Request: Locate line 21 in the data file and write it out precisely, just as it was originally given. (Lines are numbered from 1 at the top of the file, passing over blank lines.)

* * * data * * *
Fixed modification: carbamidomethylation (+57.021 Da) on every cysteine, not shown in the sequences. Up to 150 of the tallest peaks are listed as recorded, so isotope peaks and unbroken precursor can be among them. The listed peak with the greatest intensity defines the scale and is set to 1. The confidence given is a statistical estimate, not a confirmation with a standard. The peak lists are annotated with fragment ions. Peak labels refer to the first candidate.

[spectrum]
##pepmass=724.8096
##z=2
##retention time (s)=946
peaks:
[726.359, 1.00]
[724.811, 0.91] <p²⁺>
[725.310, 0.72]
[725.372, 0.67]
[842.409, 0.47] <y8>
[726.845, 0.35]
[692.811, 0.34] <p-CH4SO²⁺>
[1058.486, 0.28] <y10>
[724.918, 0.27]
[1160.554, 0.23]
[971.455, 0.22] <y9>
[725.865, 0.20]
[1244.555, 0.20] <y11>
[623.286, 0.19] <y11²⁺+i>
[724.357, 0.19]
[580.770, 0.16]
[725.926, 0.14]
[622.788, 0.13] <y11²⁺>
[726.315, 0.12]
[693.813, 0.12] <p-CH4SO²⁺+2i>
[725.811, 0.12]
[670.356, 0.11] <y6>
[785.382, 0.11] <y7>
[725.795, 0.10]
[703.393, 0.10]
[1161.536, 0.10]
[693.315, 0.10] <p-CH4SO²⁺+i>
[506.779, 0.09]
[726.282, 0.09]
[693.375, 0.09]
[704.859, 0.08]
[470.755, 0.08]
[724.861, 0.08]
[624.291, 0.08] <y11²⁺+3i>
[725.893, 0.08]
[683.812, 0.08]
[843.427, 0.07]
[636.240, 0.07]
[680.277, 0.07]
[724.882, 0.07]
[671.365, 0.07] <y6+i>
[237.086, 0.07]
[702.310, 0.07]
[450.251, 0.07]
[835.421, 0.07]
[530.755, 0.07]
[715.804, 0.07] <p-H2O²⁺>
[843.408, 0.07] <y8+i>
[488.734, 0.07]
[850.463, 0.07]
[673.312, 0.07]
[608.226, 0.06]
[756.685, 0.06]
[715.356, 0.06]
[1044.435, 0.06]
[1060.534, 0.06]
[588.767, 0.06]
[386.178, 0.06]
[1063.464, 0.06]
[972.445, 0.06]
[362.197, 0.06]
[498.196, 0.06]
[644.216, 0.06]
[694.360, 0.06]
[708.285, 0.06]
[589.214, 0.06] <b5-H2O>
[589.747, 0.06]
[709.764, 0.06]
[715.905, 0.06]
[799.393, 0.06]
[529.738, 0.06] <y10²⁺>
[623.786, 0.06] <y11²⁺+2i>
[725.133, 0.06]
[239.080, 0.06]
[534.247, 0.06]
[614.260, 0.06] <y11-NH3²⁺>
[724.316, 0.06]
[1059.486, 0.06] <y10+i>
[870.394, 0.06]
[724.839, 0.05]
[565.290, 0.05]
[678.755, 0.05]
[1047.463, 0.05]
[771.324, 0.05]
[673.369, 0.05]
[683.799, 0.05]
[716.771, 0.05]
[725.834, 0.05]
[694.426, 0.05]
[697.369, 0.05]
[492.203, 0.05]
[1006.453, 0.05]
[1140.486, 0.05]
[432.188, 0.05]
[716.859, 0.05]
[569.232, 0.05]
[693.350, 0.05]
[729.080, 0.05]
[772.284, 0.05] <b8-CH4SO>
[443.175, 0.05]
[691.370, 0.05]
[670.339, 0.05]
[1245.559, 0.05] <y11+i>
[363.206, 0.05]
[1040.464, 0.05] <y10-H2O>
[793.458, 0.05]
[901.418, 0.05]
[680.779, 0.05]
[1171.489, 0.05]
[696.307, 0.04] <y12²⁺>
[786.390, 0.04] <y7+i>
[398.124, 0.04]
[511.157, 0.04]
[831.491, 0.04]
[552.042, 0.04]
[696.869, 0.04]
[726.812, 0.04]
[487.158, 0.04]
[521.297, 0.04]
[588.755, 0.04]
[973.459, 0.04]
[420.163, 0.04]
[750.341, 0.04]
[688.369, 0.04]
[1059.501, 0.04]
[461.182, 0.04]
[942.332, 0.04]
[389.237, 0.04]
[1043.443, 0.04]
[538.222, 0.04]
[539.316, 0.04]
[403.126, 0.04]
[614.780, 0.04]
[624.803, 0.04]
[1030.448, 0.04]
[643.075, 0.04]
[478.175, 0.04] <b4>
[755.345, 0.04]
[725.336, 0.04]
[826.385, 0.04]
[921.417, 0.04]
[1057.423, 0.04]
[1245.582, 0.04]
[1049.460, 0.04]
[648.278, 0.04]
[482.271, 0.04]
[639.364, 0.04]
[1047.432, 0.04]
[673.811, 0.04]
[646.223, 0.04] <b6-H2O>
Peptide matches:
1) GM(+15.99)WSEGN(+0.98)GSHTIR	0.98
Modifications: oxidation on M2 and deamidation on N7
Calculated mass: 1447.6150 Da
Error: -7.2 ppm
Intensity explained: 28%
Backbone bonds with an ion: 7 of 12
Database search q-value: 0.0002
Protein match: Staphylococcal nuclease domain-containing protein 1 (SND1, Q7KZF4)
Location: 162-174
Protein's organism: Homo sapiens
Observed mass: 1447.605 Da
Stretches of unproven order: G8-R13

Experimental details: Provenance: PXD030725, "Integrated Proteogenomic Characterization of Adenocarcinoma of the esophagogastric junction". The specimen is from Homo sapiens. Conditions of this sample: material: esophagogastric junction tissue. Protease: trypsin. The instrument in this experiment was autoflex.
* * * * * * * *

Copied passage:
[724.357, 0.19]